It’s been two years in the making and now the Beaverbrook Art Gallery in Fredericton is getting ready to pull back the curtain on changes inside and out with a “blockbuster” new exhibition.
Tom Smart, director of the Beaverbrook Art Gallery, said when visitors are welcomed back into the gallery on April 2, they will be treated to the work of renowned Quebec painter Jean-Paul Riopelle, who died in 2002.
The exhibition, titled Riopelle: The Call of Northern Landscapes and Indigenous Cultures, contains 180 paintings, drawings, prints, ceremonial objects and archival documents.
“It’s only been seen in Montreal and out west in Whistler, and this is its only Eastern Canadian venue,” said Smart.
“It’s a marvellous exhibition.”
The Riopelle opening will be free to the public, with remarks from the artist’s daughter, Yseult Riopelle.
There will be several other new exhibits, including Larry Fink vs. Gary Weekes: The Boxing Portfolios, Len and Cub: a queer history, and Cathy Ross: Ministers Island in Small Pieces.
Construction on the building began just over two years ago. One of the major changes is to the 63-year-old building’s facade, expanded closer to Queen Street with a new entrance.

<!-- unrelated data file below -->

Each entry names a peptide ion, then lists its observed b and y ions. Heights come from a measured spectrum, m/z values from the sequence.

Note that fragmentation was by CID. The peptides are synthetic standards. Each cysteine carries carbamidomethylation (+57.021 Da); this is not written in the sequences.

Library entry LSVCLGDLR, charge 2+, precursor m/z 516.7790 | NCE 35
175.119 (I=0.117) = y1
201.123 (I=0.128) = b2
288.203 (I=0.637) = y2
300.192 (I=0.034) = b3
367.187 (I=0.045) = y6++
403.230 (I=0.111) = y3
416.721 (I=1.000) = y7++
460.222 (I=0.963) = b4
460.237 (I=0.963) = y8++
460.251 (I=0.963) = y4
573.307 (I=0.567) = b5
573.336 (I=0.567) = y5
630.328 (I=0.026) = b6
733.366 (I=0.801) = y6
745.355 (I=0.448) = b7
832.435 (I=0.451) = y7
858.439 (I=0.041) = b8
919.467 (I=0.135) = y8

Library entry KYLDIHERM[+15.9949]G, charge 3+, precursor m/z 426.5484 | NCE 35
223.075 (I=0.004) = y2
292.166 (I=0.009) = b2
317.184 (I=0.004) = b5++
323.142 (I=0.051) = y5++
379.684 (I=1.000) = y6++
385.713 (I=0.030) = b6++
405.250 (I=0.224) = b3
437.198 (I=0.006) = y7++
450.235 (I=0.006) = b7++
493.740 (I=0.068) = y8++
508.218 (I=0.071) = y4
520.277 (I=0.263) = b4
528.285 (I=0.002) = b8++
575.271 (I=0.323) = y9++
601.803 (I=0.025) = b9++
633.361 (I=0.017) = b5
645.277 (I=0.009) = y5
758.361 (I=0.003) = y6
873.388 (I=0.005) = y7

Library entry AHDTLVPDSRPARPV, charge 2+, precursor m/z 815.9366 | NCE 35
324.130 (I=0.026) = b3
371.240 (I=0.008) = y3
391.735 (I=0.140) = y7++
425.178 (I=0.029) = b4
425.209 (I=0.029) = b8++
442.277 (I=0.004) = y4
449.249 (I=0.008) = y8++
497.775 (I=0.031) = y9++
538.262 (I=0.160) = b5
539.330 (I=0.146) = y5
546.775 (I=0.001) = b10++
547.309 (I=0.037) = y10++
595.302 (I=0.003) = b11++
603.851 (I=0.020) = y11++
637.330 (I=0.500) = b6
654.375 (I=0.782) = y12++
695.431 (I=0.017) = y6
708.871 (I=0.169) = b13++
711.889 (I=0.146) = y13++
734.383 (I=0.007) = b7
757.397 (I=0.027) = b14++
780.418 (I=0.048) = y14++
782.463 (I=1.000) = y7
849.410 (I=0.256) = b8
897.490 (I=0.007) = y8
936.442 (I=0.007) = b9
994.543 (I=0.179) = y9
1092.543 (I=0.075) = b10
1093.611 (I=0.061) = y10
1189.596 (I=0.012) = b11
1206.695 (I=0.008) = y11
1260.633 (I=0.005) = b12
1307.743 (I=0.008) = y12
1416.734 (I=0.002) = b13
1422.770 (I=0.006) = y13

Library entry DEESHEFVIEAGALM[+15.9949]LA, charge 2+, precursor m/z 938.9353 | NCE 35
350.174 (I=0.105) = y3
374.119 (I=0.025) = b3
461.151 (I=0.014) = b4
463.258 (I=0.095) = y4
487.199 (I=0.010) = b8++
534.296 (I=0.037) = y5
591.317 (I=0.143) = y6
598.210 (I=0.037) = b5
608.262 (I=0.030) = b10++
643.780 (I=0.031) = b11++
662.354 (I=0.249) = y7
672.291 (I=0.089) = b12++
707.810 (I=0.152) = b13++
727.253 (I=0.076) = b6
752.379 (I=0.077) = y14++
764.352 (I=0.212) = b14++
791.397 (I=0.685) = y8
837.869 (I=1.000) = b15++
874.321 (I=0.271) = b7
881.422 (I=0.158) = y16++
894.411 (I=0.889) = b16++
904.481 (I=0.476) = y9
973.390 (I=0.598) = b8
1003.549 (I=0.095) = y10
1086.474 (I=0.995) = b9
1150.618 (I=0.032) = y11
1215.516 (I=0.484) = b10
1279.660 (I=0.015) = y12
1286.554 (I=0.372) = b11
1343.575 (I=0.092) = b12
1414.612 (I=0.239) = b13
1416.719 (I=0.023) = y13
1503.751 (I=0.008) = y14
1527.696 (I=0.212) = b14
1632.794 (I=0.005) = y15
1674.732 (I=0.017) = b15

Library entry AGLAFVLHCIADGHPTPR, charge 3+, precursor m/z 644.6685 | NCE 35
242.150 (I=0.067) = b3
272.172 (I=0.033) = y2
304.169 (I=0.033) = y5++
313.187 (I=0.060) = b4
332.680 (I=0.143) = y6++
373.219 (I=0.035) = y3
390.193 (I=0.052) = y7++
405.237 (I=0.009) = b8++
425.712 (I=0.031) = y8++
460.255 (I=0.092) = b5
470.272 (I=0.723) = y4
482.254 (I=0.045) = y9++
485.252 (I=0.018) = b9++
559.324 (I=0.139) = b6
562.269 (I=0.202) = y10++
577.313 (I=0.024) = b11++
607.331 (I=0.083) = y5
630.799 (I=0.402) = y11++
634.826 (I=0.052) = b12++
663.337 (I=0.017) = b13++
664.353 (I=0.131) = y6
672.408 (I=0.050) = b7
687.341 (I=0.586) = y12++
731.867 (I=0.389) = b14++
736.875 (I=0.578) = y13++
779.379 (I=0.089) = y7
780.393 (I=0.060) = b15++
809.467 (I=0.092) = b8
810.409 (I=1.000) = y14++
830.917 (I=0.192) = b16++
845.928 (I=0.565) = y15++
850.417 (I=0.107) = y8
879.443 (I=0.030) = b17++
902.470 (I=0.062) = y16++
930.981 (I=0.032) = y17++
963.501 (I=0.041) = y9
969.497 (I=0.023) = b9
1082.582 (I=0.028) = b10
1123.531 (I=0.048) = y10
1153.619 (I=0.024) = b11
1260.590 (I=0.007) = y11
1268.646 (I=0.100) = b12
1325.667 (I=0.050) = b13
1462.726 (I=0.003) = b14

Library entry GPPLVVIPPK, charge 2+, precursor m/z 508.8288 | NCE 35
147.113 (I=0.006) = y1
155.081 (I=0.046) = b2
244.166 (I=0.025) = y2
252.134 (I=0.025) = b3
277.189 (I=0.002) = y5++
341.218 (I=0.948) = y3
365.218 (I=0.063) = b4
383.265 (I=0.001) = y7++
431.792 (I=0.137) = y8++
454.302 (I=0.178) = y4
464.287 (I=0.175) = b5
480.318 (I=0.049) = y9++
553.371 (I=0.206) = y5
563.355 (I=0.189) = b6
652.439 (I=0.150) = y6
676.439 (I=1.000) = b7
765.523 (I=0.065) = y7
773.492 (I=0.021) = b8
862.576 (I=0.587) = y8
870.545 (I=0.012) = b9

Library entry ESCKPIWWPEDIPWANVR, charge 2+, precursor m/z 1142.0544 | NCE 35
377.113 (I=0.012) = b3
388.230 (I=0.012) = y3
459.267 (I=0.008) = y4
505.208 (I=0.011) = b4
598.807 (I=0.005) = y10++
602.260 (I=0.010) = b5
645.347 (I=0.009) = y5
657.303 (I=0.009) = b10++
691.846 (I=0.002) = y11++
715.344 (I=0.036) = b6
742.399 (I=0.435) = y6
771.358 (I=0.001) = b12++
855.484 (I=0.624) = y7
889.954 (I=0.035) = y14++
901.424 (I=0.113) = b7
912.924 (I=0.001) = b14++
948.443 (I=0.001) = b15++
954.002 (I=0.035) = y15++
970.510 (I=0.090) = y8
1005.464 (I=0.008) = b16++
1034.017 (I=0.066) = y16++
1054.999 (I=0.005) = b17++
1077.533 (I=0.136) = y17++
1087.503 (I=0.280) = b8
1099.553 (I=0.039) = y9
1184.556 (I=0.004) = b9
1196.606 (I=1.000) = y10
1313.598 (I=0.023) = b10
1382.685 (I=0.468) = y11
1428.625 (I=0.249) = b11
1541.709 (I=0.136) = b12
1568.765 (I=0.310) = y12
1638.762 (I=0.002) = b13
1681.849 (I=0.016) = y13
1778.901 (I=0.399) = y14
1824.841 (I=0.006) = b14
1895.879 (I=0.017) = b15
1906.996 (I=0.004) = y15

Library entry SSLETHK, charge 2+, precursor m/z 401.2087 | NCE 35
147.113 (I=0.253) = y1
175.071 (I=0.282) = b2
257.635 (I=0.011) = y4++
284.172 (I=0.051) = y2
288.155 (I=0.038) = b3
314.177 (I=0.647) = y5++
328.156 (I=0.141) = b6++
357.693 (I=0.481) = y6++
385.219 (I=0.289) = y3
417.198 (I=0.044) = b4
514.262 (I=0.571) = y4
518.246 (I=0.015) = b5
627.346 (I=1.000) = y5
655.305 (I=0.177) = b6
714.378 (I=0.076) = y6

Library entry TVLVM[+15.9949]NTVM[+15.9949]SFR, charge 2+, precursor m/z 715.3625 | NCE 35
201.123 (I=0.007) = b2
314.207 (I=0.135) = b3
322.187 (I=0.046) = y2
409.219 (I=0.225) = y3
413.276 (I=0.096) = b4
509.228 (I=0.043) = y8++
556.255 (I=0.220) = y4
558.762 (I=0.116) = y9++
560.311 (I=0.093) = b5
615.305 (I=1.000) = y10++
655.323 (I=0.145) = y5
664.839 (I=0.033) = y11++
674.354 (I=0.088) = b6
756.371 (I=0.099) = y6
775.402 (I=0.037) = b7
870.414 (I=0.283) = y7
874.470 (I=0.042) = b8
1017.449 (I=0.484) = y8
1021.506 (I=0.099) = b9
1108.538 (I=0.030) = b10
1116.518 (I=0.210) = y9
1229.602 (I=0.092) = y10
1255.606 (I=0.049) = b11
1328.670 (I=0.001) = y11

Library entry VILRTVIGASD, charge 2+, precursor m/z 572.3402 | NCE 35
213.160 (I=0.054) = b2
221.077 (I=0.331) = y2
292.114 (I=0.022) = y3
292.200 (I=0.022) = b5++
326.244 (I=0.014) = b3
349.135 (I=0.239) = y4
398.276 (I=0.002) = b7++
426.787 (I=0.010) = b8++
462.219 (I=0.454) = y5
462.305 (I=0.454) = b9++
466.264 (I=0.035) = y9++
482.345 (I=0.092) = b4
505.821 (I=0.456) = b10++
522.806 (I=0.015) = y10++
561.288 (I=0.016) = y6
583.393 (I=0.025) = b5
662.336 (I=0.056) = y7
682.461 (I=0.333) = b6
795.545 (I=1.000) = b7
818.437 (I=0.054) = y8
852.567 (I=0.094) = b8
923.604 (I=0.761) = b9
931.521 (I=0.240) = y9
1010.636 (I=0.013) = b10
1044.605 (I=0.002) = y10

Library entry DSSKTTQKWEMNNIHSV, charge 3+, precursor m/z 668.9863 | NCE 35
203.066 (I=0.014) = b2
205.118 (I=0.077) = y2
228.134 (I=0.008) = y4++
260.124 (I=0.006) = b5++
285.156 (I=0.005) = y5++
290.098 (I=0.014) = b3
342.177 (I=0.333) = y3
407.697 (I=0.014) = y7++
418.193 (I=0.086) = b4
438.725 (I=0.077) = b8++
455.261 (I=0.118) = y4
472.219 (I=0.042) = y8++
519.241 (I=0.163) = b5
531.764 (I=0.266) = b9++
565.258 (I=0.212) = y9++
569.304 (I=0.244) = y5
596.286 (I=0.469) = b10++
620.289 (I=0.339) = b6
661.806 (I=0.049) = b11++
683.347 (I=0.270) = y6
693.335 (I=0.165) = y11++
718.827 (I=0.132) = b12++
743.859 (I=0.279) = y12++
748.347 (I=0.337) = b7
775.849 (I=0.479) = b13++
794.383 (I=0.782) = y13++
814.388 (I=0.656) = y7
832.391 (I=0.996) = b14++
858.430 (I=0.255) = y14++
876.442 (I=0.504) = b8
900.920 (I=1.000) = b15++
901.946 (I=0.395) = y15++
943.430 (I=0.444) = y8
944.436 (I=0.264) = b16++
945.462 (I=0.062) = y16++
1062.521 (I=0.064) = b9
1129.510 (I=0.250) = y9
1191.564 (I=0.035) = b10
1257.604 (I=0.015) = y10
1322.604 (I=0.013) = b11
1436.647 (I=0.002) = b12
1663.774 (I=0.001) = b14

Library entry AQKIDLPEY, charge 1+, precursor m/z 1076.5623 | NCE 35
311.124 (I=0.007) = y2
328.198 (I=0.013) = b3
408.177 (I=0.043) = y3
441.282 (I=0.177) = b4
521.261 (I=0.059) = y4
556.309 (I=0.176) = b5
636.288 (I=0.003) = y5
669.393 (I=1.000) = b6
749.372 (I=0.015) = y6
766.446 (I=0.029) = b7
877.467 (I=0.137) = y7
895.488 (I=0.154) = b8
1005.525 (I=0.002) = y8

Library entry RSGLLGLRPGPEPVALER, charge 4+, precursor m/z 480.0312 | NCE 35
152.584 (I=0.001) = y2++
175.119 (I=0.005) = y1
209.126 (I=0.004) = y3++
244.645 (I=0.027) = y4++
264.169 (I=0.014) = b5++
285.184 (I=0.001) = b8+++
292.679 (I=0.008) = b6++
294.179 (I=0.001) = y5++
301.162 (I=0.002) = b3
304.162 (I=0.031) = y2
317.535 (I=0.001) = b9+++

There are a number of new spaces inside the gallery, Smart said, including a new wing dedicated to the late Harrison McCain, the Florenceville-Bristol businessman and co-founder of McCain Foods. Although the gallery reopens on April 2, the extension won’t open until the fall.
Smart said the gallery has also improved accessibility.
“The Harrison McCain Pavilion is a fully accessible building that will get people into the galleries smoothly, safely,” Smart said. “Everybody goes through the front door. Once they’re in the galleries, they’re fully accessible. We have new washrooms that are wheelchair accessible.”
Smart said he is excited about a new digital strategy that will showcase the galley’s collections online. Every work of art has been photographed in high resolution and will be on the new website that launches in a few weeks.
There is also a new education centre where the café used to be.
Shirley Blumberg of KPMB Architects was hired to design the expansion. It’s the second major renovation at the Beaverbrook Art Gallery in the last five years.
The big goal was to make the institution more accessible, Smart said, and he believes people have missed the gallery.
“Judging from the comments I’ve been getting for the past two years, people … [are] looking forward to coming back and visiting their old friends here, the works of art.
“I think people are pretty keen to get back in here and be a community again in an art gallery.”